An example of yarn-bombing par excellence: A Volkswagen Beetle and a bicycle completely wrapped in bright-colored knitted yarn on Elizabeth Street, south of Broome Street, in the Chinatown-Nolita hinterland of the Lower East Side, in downtown New York City. This is the work of Brooklyn-based Polish artist Agata Olek. Abso-f*cking-lutely brilliant.
Hearts Challenger, the pink ice cream truck often spotted at art and fashion events in New York and Los Angeles, is seen here as a collaborative brand-mashup with Colette, the influential Paris-based clothing-lifestyle store on Rue St. Honore. The vehicle was parked on Ludlow Street, in the Lower East Side, in downtown New York City, as it was being prepared during the recent fashion week. The truck can often be found parked in front Global Graphica HQ on Ludlow.
Love this image. It’s actually two images: The picture of the Blackberry and the photo on the Blackberry screen itself.
The combination of the striking image and the mobile-device medium is interesting. The photo displayed is of a Japanese man passed out drunk on a Tokyo street the bright morning after a night of heavy drinking. It’s a little disturbing because he looks like he’s dead. Seeing the pic on a Blackberry contextualizes the image within a cool, mundane, far-removed and technological setting of a cellphone screen.
We snapped the pic of the phone in a dark bar in New York City, minutes after the photo of the man was snapped in the Japanese capital and sent to us by photographer Mayumi Ono.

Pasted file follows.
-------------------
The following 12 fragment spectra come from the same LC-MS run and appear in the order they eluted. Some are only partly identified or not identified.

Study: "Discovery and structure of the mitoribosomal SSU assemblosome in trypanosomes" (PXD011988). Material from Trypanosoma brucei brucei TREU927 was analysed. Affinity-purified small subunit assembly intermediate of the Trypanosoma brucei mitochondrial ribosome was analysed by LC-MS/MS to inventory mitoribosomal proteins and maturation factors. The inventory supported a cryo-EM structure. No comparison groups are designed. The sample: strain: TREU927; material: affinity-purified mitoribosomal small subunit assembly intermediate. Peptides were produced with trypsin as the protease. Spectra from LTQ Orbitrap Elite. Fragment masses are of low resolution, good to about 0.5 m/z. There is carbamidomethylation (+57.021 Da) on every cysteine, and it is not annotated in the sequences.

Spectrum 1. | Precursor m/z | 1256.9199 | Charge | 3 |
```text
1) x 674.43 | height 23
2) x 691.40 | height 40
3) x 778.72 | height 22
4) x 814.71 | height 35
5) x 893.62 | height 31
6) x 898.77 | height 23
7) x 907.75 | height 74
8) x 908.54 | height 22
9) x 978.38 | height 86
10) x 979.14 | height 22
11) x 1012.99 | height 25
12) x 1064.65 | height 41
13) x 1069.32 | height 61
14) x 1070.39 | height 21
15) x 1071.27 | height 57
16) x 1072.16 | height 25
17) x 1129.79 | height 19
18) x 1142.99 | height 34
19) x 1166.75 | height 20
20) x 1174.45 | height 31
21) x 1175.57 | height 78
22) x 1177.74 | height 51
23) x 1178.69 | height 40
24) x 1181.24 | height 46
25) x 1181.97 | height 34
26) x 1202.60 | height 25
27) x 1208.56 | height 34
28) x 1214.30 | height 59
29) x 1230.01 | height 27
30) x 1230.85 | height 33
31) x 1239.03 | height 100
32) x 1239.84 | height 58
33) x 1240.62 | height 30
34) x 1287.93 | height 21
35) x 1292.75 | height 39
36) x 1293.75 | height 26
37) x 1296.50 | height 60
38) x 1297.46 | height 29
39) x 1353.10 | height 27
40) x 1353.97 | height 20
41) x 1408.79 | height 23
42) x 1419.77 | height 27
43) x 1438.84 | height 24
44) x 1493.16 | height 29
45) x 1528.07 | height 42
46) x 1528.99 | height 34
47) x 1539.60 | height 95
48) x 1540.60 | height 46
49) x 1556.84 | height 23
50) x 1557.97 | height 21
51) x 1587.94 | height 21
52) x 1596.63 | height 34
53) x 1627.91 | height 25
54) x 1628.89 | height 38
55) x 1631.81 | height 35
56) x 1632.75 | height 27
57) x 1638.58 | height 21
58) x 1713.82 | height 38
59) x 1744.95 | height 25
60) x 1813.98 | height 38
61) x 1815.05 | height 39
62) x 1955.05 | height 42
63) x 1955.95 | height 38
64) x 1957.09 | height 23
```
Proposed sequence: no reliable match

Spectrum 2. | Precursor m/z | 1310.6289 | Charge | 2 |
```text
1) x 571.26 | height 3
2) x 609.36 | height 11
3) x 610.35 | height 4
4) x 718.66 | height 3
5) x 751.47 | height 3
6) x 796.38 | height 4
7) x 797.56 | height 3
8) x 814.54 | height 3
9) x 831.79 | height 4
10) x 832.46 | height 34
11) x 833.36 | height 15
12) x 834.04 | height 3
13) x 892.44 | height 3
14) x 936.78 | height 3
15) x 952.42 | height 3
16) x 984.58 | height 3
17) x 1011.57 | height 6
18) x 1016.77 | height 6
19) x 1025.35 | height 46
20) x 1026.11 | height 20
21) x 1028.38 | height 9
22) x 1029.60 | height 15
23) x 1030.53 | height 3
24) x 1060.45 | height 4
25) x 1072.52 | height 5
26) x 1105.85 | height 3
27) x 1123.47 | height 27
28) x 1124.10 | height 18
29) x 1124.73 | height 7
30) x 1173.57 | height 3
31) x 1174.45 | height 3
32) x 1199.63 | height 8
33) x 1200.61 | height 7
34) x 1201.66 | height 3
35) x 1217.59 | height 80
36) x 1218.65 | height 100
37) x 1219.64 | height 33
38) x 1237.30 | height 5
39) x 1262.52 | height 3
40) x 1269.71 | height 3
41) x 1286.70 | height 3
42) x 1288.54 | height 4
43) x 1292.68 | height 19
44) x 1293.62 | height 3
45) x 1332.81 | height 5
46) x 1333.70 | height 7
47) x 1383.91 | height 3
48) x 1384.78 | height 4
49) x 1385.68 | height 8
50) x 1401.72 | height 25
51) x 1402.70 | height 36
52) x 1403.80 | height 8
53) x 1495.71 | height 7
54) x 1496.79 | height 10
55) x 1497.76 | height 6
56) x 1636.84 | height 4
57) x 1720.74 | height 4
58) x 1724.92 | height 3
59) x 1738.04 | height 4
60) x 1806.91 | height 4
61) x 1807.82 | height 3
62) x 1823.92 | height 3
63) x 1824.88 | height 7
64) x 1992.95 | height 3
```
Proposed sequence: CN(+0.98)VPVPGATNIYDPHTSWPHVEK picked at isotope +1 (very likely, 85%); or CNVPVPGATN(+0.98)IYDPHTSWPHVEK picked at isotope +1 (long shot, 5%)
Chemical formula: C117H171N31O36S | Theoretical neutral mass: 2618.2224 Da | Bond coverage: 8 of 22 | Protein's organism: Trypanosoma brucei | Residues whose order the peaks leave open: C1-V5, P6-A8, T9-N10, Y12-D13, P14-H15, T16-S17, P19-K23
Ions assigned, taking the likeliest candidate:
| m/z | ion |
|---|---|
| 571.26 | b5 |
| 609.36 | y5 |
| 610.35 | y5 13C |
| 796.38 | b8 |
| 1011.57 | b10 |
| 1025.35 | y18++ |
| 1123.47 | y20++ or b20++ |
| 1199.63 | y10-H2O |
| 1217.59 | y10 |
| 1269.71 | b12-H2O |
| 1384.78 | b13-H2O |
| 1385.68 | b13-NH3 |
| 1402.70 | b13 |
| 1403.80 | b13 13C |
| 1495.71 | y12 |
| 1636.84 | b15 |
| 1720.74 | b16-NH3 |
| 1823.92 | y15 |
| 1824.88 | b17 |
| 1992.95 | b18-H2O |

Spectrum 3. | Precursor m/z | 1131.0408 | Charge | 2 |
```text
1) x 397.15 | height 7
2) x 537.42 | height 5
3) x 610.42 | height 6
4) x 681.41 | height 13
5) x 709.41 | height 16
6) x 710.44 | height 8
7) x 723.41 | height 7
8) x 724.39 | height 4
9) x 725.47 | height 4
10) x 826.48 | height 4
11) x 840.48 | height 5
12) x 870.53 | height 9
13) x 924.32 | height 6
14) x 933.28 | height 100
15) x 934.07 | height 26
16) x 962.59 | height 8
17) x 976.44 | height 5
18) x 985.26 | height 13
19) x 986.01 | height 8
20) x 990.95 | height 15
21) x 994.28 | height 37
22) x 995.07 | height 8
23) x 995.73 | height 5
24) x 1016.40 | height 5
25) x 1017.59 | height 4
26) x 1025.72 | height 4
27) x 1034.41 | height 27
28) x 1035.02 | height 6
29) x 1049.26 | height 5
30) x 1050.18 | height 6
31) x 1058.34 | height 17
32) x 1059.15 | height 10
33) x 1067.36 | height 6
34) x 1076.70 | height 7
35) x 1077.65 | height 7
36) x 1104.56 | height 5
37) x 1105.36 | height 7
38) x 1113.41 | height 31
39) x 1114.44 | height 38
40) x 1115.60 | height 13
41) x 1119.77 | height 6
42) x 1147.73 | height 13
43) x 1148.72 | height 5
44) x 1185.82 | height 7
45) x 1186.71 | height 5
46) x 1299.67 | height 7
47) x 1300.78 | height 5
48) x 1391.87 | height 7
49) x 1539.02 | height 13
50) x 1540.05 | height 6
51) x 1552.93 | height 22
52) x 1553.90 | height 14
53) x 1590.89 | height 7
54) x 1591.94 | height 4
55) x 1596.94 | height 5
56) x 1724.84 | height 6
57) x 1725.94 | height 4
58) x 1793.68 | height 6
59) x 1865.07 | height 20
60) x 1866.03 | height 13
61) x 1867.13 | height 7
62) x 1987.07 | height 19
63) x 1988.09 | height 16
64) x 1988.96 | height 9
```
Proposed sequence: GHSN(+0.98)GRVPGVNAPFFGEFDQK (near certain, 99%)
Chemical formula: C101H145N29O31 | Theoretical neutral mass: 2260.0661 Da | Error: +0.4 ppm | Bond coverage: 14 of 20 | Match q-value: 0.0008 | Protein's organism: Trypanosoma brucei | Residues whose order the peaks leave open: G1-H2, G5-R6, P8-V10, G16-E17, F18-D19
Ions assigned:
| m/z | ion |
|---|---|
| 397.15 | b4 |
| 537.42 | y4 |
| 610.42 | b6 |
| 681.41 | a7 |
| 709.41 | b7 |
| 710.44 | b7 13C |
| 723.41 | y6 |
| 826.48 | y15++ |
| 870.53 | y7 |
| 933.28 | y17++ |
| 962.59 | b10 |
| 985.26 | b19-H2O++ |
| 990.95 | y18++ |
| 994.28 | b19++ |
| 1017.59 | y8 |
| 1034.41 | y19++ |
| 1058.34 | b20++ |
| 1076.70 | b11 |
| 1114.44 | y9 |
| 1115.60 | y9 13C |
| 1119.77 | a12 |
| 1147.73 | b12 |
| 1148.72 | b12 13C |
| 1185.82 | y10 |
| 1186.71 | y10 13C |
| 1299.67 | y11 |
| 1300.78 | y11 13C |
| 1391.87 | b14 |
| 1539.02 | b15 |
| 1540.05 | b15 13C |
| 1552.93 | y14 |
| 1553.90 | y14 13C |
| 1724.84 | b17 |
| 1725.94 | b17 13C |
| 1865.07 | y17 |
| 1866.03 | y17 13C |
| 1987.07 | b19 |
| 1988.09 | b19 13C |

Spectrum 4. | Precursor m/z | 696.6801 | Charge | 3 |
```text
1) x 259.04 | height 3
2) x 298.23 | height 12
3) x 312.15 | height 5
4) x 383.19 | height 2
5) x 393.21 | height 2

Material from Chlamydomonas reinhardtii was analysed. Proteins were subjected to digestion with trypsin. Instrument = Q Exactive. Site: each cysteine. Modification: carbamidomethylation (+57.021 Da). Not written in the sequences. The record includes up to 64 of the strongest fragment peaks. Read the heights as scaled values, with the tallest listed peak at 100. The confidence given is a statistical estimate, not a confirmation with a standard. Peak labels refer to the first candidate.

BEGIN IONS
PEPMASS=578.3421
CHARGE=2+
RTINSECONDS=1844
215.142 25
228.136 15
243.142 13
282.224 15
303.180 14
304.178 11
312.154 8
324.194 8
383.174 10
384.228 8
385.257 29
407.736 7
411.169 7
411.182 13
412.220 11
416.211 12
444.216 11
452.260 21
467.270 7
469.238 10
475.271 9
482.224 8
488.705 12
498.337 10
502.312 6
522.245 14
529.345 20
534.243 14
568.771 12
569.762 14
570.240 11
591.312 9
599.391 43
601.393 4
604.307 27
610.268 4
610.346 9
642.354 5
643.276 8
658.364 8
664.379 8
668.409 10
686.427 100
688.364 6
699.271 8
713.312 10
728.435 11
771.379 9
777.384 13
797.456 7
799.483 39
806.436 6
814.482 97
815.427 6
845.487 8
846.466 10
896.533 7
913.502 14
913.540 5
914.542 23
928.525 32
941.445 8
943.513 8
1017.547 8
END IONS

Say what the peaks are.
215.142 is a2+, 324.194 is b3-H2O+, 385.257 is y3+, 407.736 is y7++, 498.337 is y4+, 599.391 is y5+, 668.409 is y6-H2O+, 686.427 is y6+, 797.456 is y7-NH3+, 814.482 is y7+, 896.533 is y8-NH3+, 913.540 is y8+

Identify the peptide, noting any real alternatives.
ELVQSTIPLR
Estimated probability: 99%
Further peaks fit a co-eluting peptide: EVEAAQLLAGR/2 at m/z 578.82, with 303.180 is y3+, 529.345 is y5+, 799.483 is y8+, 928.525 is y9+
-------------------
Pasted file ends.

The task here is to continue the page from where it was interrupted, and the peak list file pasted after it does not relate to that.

This is a pic of the ultra-comfortable and minimalist “listening room” that’s part of the exhibition of artwork and performance by artist Christian Marclay at the Whitney Museum of American Art in New York City. Visitors can sit on the large sofas and listen to music created by the artist. The window is a distinct architectural feature of the museum building itself but compliments the space.
Beautiful “Old” art-deco era building on Sunset Boulevard, near Sunset Junction in the Silverlake neighborhood of Los Angeles. We suddenly noticed the building awash in afternoon sunlight as we were driving and hastily took this picture from our car as we were briefly stopped at traffic light.
Found this “fucking awesome” graffiti on a trashed segment of fence in Miyashita Koen, the small, hidden and dumpy park elevated above the JR Yamanote-sen rail tracks leading out of Shibuya towards Harajuku, in Tokyo, Japan. Love this.
We stumbled across this mural in the Mile End neighborhood of Montreal. There’s a lot of street art like this around the nabe, which has rapidly evolved from a mixed ethnic hood in recent years into an even more culturally diverse, hipper place, already deep into its long march of gentrification.
This mural is not as interesting to us aesthetically as it is (1.) as an example of the artwork and atmosphere in the area; (2.) across the street from St-Viateur Bagel, one of two famous Montreal bagel shops (the bagels are awesome and yummy in their deformed, thinner-than-normal un-bagel-like plainness and shape); and (3.) intriguing ’cause if you look at the wall-painting closely, you can kind of see a person’s ass. No, seriously, look at it. Now look again. No? Keep trying. 🙂
The glowing street-level sign for the discreet, ultra-minimalist and inscrutably perfectionist basement bar “Bar+ D.C.B.” in Daikanyama, a relatively quiet neighborhood tucked between the busy hubs of Shibuya, Ebisu and Naka-Meguro in Tokyo, Japan.
This hoarding in front of a future retail space has a “Coming Soon” sign in English overlaid with the Japanese kanji character for aki (which means autumn or fall) at the Tokyo Midtown, a new, massive shopping mall in Roppongi, in central Tokyo, Japan.
We couldn’t resist taking a snap of this stranger’s cell phone lying on a nearby table at a rooftop beer garden in Tokyo. We like the design and the image, even though it’s a bit blurry and not a very good pic.